But imagine if there wasn't the need to "MacGyver" a fix? With a 3D printer on board, astronauts could actually design a piece and then print it out for use (or, perhaps a file could be uploaded from someone on Earth). Maybe that's why NASA has funded a number of 3D printing projects?

5. Less waste

Waste happens. From the food we eat every night, to the boxes of things and trinkets shoved away within our homes. On the manufacturing side, many items are created in bulk lots in order for companies to get ahead of demand, leading to many items sitting "wasted" and unsold or without use if sales fall short of projections.

With 3D printing, companies could print in exact amounts, and more or less on demand. And how about packaging? Now instead of keychain arriving in something the size of a shoe box packed in multiple pieces of protective plastic, custom packaging can be created, leading to far less trash at the end. 

What does the 3D printing process look like?

As we’ve shown, there is endless opportunity with 3D printing. But, that might also make it extremely difficult for kids to get started. 

Where do they even begin? What do they create?

Using the simple steps of engineering design, let’s take a look at what the process might look like. (As an example, we’ll use an iD Tech snowflake we created a few years ago as a giveaway.)

1. Identify a problem

This first step of the engineering design process is the crux of the entire project, as it helps your child better understand the problem they’d like to solve through 3D printing. 

In our case with the snowflake, the problem was this: how could we design a snowflake that looked great, prominently featured the iD Tech logo, and could be produced relatively quickly and inexpensively for a large group of people?

Knowing the problem helps kids understand what challenges they’ll have to account for in the design process. 

For instance, whatever we designed had to have a high success rate once it was sent to the 3D printer. Meaning, we didn’t want someone to have to closely monitor the items being printed to check for failures.

2. Research

Everyone's a genius on how a snowflake looks, right up until you need to make one from scratch! The simplicity that makes it beautiful is not so simple at the end of the day—every snowflake is different after all!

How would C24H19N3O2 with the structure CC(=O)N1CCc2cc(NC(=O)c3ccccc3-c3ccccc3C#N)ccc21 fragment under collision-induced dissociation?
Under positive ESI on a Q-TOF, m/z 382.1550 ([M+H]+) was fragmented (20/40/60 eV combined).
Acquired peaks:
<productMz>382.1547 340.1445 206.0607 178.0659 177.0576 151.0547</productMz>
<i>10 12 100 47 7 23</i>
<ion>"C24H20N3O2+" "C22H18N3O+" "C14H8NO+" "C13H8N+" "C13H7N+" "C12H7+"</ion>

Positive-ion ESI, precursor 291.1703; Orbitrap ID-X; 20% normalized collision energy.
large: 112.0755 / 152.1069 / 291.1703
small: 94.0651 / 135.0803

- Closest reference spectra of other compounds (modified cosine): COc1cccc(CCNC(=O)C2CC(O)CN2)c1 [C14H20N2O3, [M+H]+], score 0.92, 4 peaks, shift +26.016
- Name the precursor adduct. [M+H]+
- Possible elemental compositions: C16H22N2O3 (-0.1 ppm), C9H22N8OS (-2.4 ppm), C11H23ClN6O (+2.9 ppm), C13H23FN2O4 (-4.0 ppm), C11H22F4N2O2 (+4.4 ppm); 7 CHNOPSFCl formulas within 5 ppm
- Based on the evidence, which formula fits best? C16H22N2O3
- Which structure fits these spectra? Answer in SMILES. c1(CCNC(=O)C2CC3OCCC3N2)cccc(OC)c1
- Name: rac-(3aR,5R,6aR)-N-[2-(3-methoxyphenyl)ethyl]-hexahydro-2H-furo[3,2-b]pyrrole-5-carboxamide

Anyway, for as important as it is to identify the problem to be solved, the research phase is equally important, and while it may only take a few minutes, it could save young 3D printers a lot of time later. 

For instance, without properly researching before jumping in to design a 3D model, kids may find that their creation doesn’t turn out looking anything like their intended “snowflake.”

In our case, the next step then was to find a good example of a snowflake that we could use as inspiration to create our 3D model. Through a few Google searches, we were able to bookmark a few images to be used for future reference. 

3. Imagine and plan

At this stage, we knew a few things for certain: The snowflake we wanted to make was going to have a couple key features, like the iD Tech logo and cut-outs throughout in order to show off its 3-dimensionality. We also wanted people to be able to hang it up as an ornament.

Thus, the end result would need to have a solid center to feature the logo on both sides, and 8 sections stemming out of the center, which would alternate in size (big, small, big, small) to give it a more complex feel. 

The bigger parts would be hollowed out to show the difference and create a nice fractals look. (Fractals are never-ending patterns that continue on in an endless loop.) 

So as you can see, at this stage in the engineering design process, designers should finalize the look of their creation. It’s usually helpful for kids to draw their design before they start creating the object with the 3D modeling software.

4. Create In 3D

Once your child has a  solid plan, it’s time to put it to work and actually create their design with 3D software.